The new system of revalidation introduced this month will in the future “go further” to raise professional practice, the head of the Nursing and Midwifery Council has said.
Jackie Smith, chief executive and registrar of the NMC, said the system of checks – which must be completed every three years by nurses to renew their registration and allow them to practice – was only in its first phase and would be developed again.
“[Revalidation] is about quality and learning and reflecting”
This would happen in three years’ time after all nurses on the register had gone through the system once, she told an audience of senior nurses at Nursing Times Deputies’ Congress event earlier this week.
By that time, the NMC would have been able to demonstrate the benefits it had brought to the profession, she said.
However, she noted the regulator had “already started thinking” about how to improve revalidation and that future developments were likely to be around the requirements for reflecting on practice.
Revalidation replaced the previous post-registration education and practice (PREP) system on 1 April.
It features a number of new requirements from the old system, including compiling five pieces of practice-related feedback and preparing five written reflective accounts that relate to the nursing code of conduct.
Registrants will also have to complete a minimum of 35 hours of continuing professional development in the three years prior to registration renewal, with 20 of these hours being participatory.
“[Reflection] is the area where I think we need to develop revalidation”
A reflective discussion with another registrant must also take place, and all requirements must be signed off – or “confirmed” – preferably by a line manager.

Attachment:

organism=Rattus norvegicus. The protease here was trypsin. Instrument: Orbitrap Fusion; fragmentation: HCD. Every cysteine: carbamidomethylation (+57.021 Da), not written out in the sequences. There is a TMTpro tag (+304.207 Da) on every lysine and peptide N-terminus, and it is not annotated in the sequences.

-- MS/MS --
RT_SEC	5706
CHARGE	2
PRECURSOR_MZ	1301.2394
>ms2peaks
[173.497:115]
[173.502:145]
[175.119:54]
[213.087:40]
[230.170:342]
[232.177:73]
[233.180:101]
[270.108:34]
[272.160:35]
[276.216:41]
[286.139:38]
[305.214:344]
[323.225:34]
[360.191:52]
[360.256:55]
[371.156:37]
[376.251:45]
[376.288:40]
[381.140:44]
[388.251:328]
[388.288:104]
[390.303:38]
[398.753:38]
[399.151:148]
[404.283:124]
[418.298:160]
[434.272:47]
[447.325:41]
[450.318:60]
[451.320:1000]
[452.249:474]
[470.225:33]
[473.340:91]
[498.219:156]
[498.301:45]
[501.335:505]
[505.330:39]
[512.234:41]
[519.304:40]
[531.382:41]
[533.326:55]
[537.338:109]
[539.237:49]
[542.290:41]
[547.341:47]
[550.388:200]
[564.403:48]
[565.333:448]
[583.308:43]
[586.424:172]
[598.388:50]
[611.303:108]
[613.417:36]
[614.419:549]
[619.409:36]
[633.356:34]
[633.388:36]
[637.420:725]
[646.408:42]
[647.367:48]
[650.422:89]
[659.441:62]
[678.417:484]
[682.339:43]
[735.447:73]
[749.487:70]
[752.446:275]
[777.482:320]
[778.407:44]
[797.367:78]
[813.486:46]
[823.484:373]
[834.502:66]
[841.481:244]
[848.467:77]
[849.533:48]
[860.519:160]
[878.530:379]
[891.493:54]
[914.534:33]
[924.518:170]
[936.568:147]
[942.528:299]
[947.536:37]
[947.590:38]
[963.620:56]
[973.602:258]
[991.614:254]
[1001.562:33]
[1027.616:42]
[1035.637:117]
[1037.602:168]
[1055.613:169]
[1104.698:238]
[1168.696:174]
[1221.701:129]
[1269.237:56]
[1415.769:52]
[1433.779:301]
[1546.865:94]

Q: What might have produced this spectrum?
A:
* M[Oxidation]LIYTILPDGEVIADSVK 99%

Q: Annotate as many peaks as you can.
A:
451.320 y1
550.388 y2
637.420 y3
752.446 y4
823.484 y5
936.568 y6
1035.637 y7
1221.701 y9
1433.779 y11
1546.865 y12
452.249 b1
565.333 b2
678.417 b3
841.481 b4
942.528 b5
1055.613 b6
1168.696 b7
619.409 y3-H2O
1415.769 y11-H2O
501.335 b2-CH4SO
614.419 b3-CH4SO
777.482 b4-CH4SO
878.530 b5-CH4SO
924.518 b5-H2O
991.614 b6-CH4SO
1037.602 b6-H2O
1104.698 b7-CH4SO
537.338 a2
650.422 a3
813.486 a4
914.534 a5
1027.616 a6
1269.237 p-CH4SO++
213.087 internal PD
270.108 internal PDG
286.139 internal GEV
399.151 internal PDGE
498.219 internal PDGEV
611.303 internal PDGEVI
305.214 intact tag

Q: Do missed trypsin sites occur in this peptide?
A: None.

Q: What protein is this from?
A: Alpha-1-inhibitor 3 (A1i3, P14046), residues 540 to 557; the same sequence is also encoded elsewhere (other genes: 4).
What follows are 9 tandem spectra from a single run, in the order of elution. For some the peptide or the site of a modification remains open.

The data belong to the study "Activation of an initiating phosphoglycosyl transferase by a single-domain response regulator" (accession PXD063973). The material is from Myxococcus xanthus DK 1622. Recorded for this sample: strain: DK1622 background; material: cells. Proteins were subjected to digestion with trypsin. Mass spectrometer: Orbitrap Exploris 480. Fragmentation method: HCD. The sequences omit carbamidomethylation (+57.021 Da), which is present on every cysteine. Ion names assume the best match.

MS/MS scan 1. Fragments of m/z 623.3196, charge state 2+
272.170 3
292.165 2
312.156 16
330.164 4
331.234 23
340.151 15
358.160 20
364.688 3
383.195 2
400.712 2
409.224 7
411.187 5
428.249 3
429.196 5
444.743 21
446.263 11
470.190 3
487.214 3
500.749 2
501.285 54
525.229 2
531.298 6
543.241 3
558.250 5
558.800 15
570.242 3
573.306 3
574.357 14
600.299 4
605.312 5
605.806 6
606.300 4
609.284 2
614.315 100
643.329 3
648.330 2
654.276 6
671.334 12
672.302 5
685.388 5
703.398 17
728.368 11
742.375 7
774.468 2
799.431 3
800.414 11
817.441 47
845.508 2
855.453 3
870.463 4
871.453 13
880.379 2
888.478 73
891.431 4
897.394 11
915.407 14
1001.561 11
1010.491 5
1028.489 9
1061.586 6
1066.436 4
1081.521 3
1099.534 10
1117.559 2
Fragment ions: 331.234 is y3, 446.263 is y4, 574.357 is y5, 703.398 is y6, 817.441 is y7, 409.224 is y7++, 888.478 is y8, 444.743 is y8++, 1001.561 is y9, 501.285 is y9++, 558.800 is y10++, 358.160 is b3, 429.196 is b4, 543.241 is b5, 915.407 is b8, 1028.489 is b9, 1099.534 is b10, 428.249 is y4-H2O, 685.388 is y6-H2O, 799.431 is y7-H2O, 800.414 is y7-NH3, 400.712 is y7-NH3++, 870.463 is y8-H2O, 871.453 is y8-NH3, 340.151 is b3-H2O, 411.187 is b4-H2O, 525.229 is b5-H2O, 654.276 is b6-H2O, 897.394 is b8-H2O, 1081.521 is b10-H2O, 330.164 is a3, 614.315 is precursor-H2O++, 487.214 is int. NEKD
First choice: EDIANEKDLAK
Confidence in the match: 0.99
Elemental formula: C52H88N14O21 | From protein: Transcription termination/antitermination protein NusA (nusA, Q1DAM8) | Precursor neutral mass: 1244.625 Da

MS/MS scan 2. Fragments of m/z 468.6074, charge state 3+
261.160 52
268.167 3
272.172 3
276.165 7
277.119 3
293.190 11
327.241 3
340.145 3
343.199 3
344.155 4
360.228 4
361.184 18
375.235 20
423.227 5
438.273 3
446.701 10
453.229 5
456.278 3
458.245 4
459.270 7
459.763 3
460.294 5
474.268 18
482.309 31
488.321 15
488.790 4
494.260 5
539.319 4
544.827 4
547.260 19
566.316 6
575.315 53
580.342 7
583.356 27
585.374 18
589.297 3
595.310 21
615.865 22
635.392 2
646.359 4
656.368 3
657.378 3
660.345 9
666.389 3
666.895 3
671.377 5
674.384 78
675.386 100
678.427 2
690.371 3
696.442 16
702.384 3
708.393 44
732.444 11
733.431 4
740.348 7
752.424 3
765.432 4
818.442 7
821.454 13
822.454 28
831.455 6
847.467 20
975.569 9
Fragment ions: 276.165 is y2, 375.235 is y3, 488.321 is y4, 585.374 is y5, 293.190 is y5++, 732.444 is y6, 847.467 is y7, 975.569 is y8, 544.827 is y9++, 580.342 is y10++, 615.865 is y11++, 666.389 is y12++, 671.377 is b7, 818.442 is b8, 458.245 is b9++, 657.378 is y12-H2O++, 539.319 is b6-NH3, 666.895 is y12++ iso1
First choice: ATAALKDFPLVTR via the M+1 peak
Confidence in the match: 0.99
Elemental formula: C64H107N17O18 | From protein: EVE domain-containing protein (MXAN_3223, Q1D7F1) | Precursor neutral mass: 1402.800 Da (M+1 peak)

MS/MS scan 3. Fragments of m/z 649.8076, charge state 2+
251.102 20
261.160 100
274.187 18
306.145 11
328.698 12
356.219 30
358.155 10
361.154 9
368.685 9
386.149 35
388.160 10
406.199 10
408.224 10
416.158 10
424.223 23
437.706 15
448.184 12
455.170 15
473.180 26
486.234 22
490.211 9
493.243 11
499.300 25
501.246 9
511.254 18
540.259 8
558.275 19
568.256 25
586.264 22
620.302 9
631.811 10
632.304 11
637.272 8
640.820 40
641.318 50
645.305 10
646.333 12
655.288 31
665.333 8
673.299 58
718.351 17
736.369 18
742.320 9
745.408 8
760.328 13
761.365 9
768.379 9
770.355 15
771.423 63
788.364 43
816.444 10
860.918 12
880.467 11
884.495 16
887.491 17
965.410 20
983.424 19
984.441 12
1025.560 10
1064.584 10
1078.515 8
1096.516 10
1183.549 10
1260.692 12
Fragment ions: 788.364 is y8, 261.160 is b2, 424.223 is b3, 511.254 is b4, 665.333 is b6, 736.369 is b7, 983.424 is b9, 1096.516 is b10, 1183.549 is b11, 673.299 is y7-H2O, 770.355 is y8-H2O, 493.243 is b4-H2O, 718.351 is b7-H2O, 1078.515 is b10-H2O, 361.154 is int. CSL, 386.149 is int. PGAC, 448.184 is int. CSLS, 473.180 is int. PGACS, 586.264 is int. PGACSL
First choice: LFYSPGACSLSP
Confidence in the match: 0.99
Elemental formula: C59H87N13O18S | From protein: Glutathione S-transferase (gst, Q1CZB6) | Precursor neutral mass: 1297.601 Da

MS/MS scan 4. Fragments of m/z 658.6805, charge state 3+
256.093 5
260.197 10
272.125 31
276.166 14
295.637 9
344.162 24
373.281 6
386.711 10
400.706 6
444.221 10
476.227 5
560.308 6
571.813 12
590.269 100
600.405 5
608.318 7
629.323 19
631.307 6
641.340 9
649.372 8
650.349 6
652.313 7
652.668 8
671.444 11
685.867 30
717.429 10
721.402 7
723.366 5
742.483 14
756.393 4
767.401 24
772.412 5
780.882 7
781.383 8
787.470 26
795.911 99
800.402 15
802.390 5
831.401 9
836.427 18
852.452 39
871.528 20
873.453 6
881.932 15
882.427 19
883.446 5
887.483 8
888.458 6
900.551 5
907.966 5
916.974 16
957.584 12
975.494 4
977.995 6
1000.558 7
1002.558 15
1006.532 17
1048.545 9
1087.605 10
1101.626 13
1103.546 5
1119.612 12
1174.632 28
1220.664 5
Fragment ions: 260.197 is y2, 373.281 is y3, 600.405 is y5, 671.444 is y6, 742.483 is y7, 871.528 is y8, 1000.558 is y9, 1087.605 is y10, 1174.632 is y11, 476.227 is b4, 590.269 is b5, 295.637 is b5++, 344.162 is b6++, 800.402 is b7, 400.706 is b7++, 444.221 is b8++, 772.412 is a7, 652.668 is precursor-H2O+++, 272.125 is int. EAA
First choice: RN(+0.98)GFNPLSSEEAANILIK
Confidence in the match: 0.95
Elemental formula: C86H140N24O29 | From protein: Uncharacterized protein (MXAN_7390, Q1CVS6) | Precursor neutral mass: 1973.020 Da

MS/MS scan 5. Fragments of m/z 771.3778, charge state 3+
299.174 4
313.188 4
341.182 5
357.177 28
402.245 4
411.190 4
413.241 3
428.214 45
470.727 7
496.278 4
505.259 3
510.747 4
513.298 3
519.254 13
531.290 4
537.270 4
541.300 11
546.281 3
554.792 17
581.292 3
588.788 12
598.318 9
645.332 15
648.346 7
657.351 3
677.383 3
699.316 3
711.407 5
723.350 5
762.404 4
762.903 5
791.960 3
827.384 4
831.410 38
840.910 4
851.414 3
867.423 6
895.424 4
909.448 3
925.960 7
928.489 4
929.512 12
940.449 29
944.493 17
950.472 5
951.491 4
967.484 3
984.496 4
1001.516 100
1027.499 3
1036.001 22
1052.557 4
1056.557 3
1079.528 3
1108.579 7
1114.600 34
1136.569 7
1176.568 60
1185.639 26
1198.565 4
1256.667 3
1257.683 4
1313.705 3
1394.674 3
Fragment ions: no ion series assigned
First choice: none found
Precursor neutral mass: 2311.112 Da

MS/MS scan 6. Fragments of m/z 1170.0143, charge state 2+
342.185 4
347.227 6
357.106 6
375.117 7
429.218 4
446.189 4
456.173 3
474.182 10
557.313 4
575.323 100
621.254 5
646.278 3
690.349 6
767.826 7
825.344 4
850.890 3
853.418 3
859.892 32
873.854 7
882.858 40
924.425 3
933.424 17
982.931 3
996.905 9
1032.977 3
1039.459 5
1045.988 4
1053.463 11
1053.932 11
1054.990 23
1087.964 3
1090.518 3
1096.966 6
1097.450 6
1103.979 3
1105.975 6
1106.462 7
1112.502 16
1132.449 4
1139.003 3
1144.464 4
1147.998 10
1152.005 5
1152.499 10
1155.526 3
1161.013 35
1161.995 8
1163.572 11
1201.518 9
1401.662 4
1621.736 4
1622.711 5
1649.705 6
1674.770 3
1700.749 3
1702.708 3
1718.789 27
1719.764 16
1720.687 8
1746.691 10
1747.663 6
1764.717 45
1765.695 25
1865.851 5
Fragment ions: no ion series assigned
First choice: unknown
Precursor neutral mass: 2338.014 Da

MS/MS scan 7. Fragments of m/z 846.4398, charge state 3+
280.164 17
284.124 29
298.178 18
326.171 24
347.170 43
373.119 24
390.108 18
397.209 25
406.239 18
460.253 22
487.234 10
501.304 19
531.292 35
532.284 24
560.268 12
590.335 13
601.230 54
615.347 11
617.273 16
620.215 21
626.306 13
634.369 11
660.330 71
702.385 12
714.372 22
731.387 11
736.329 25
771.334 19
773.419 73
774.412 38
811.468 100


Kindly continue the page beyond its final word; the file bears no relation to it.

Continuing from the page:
“It [revalidation] was never about counting numbers, it’s never about whether you’ve done 35 hours or 40 hours [of CPD]. It’s about quality and learning and reflecting,” Ms Smith told the audience of deputy chief nurses.
When challenged by a delegate about whether the revalidation system would be enough to improve the competence of nurses, she said it was designed to raise the standards of professional practice, which should in turn improve safety.
Revalidation will ‘go further’ in future to up standards
Source: Andy Paraskos
But Ms Smith said she was “absolutely with you on going further, because this is just the start”.
“What we’ve done is work within a framework that you and your colleagues are used to, and that used to be called PREP,” she said.
“Revalidation is not a whole lot different,” she said. “The bit that makes a difference to you as individuals is you reflecting on your practice. That’s the area where I think we need to develop revalidation.”